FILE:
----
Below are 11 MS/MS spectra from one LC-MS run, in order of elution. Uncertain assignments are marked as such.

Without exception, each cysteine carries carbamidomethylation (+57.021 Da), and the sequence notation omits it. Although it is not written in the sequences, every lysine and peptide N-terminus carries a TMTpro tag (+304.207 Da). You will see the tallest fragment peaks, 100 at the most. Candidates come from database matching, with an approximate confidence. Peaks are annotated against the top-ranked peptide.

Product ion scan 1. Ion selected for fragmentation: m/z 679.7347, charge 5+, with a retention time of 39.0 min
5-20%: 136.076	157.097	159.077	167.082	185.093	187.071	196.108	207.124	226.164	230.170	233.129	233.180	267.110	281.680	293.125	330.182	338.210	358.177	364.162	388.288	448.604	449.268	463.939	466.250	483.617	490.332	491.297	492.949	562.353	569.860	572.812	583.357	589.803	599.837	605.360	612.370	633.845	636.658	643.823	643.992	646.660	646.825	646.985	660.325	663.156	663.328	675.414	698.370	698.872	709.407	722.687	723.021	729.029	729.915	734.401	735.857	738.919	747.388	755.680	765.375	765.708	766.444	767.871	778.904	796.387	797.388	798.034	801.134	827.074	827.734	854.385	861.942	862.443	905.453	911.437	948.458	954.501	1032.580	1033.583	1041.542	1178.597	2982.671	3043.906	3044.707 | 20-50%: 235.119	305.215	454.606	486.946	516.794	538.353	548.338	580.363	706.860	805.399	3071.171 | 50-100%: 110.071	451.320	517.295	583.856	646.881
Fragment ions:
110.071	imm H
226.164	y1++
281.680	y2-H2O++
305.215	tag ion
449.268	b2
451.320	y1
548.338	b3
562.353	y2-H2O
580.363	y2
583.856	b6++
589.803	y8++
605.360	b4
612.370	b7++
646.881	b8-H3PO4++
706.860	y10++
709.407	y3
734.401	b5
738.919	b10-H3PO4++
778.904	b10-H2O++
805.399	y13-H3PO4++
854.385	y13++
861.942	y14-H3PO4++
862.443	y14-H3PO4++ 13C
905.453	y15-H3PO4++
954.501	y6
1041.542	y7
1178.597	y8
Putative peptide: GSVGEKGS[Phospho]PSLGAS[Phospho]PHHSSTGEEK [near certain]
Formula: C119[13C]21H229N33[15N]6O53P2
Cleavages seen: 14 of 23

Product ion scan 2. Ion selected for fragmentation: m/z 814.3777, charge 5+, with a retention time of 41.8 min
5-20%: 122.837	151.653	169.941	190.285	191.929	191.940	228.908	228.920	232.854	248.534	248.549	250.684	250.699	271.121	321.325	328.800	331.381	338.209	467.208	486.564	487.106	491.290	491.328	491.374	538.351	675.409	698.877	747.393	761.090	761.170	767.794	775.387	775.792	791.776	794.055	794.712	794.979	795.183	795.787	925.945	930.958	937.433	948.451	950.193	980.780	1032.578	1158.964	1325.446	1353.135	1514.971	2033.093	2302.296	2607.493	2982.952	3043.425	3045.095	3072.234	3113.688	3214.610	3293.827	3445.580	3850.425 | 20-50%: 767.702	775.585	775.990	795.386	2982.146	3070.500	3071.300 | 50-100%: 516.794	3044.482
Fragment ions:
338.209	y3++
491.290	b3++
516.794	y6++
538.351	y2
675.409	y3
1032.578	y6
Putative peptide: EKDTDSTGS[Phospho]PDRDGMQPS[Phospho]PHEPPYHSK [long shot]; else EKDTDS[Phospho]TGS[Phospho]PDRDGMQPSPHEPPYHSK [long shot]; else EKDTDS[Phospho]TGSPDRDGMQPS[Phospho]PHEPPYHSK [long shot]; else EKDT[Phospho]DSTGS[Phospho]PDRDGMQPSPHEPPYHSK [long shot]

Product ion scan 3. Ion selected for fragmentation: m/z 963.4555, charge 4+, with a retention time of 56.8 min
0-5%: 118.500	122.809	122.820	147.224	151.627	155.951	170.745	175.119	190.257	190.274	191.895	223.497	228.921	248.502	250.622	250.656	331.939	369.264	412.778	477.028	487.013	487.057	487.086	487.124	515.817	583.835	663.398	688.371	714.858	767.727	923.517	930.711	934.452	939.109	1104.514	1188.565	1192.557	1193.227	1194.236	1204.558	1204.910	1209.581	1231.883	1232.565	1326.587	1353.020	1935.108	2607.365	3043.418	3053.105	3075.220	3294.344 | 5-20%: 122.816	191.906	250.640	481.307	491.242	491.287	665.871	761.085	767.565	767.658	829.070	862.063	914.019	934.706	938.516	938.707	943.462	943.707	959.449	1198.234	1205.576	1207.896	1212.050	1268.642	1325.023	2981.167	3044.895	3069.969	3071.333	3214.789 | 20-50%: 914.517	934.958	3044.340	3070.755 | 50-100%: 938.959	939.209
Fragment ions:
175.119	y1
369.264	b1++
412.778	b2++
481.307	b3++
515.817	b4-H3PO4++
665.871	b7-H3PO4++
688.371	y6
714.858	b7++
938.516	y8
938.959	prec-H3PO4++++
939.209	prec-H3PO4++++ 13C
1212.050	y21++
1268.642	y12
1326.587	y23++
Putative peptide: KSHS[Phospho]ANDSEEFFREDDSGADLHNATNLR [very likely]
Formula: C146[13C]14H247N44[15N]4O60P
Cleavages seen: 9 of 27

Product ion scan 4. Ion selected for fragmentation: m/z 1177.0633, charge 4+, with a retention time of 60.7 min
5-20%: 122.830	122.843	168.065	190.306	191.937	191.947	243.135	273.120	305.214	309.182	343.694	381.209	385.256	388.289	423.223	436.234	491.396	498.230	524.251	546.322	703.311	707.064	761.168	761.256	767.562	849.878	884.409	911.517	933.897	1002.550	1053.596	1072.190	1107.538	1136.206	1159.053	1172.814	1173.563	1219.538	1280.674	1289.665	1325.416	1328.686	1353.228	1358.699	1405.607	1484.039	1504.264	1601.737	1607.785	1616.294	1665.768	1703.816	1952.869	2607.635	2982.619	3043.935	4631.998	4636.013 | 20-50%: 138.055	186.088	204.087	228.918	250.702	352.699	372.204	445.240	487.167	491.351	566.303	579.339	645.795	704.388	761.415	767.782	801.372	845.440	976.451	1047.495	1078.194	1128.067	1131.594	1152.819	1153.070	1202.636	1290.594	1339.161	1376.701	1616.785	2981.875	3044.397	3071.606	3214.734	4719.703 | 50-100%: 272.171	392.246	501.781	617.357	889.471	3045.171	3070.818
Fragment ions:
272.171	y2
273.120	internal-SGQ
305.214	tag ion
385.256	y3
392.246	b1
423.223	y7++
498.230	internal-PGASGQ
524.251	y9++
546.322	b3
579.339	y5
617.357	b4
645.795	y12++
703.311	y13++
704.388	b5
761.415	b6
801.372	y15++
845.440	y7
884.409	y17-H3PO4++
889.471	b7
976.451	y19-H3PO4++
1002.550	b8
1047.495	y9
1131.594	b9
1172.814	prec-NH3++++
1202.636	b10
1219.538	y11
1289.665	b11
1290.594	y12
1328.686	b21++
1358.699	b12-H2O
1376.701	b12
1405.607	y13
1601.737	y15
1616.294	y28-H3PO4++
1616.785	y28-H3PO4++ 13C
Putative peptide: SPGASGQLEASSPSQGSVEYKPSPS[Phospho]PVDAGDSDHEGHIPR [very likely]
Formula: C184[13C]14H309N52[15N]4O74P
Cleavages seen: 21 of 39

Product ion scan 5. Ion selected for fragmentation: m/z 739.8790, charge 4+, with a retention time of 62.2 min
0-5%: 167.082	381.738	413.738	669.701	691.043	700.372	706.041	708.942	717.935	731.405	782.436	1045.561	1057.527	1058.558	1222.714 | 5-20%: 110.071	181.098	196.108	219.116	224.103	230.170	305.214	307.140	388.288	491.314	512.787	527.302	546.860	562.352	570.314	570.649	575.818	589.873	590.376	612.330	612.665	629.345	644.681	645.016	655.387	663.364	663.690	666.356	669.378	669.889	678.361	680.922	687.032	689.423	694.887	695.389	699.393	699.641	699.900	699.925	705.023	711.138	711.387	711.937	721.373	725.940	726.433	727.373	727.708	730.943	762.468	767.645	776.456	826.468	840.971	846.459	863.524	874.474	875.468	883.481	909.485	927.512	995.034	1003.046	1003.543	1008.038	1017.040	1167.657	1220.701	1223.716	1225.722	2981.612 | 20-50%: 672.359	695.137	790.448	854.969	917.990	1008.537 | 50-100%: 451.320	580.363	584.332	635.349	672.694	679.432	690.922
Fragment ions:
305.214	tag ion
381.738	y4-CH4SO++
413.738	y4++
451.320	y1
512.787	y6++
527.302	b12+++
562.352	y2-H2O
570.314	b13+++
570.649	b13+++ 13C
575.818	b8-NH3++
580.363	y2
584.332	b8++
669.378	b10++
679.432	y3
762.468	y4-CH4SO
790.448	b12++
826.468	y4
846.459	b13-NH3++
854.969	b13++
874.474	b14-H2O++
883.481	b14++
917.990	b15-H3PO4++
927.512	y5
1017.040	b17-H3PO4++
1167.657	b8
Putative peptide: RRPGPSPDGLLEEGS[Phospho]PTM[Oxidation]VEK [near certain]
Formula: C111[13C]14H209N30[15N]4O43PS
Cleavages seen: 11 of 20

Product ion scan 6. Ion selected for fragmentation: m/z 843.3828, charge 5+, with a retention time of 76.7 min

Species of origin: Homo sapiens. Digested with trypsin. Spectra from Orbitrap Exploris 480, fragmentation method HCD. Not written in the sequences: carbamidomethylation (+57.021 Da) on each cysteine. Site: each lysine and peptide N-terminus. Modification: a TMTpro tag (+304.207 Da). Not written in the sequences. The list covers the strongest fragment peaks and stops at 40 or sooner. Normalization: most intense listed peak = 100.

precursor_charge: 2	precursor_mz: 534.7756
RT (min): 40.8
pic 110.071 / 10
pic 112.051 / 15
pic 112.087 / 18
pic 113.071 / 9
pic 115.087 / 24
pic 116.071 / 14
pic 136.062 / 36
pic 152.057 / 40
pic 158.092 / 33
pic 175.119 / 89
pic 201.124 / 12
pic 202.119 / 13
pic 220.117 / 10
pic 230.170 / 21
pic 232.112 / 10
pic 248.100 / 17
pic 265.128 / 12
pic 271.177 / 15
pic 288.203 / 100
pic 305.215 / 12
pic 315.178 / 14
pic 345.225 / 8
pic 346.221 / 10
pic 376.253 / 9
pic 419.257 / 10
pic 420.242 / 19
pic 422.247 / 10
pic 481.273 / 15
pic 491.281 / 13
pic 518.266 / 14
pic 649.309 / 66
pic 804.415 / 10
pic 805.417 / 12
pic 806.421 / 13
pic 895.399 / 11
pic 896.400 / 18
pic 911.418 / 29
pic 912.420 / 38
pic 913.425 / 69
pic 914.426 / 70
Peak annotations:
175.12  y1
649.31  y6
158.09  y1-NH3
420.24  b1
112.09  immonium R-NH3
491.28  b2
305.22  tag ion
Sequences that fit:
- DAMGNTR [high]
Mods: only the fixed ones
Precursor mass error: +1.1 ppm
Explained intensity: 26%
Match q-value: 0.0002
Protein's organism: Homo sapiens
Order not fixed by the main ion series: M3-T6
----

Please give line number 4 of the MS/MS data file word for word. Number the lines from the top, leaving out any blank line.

5-20%: 136.076	157.097	159.077	167.082	185.093	187.071	196.108	207.124	226.164	230.170	233.129	233.180	267.110	281.680	293.125	330.182	338.210	358.177	364.162	388.288	448.604	449.268	463.939	466.250	483.617	490.332	491.297	492.949	562.353	569.860	572.812	583.357	589.803	599.837	605.360	612.370	633.845	636.658	643.823	643.992	646.660	646.825	646.985	660.325	663.156	663.328	675.414	698.370	698.872	709.407	722.687	723.021	729.029	729.915	734.401	735.857	738.919	747.388	755.680	765.375	765.708	766.444	767.871	778.904	796.387	797.388	798.034	801.134	827.074	827.734	854.385	861.942	862.443	905.453	911.437	948.458	954.501	1032.580	1033.583	1041.542	1178.597	2982.671	3043.906	3044.707 | 20-50%: 235.119	305.215	454.606	486.946	516.794	538.353	548.338	580.363	706.860	805.399	3071.171 | 50-100%: 110.071	451.320	517.295	583.856	646.881